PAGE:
What I mean that “I would not worship that god”

What I mean that “I would not worship that god” November 14, 2011

Apparently my honest statement (in answer to a student’s honest question) that, if somehow it were revealed to me that God is as TULIP Calvinism says and as its good and necessary consequences imply, I would not worship that god, has stirred some people up to the point of questioning my salvation (and calling my religion humanistic).

I don’t know if this will help at all, but I will clarify my statement this way: IF it were revealed to me that God is as TULIP Calvinism says AND as he must logically be if all the good and necessary consequences of TULIP are true of him, I would not worship him.

I have been saying for a long time now that IF I WERE A CALVINIST I would have to believe things most Calvinists do not believe.  Most Calvinists insist that God is good and loving and merciful and kind and faithful and reliable and gracious, etc.  I think some of the things they believe about God’s sovereignty flatly contradict those characteristics.

I think those who object by calling into question my conversion or calling my religion “humanistic” are missing my point entirely.  My point is that they, the TULIP Calvinists, are being inconsistent.  They attribute to the true God, worthy of worship, characteristics and actions impossible for a good God.  I will say that IF they drew out their doctrine of God’s sovereignty to its good and necessary conclusions (which they usually don’t) they would also not be able to worship that god.  Somewhere a line would be crossed and they would realize that the god they are trying to believe in and worship is not good.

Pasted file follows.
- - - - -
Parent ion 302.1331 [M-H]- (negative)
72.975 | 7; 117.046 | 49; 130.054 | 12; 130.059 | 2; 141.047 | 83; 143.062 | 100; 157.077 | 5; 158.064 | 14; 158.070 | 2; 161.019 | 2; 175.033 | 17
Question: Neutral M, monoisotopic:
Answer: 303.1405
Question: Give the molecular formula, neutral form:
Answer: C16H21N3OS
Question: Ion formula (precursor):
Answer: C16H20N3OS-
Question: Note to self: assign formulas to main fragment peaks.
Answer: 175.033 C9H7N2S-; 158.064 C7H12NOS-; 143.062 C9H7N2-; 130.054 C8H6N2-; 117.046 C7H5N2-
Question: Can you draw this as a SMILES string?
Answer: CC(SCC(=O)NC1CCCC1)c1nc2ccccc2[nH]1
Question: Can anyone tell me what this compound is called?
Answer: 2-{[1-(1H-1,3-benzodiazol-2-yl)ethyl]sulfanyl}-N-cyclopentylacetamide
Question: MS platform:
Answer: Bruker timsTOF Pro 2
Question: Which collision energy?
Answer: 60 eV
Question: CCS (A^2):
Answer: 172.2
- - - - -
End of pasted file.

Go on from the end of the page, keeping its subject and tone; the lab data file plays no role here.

Now, they say something similar about me and other Arminians.  They say that IF we believed in all the good and necessary consequences of our own doctrine of salvation we would find that we are Pelagians.  In effect, they are saying that IF we Arminians drew our doctrine of salvation to its good and necessary consequences God would not be doing the saving at all.  That would, then, be a different gospel.

I’ll just mention one example.  John Piper has said publicly that Arminians “must say” that the cross did not save anyone but only gave people an opportunity to save themselves.  But of course, no Arminian says that.  What he means by “must say” is that IF we did what we don’t do, draw out and believe all the good and necessary consequences of what we do actually believe (e.g., universal atonement without universal salvation), we would have to believe we are saving ourselves.  In other words, he is saying that our theology is on the precipice of heresy (his very words to me) even though we do not fall into heresy because of (here using Sproul’s words) our “felicitous inconsistency.” But surely Piper is saying that IF HE believed what Arminians believe he would have to go to the logical conclusion and believe we must save ourselves and that would not be the gospel and then he would not be a Christian.

It seems to me that people who don’t understand what I mean when I say that if I believed what Calvinists believe I could not worship God are missing the point.  They need to start over and hear me clearly and consider what I really mean and not what they jumped to the conclusion that I mean.  Or maybe for some of them this is all just too deep.

Browse Our Archives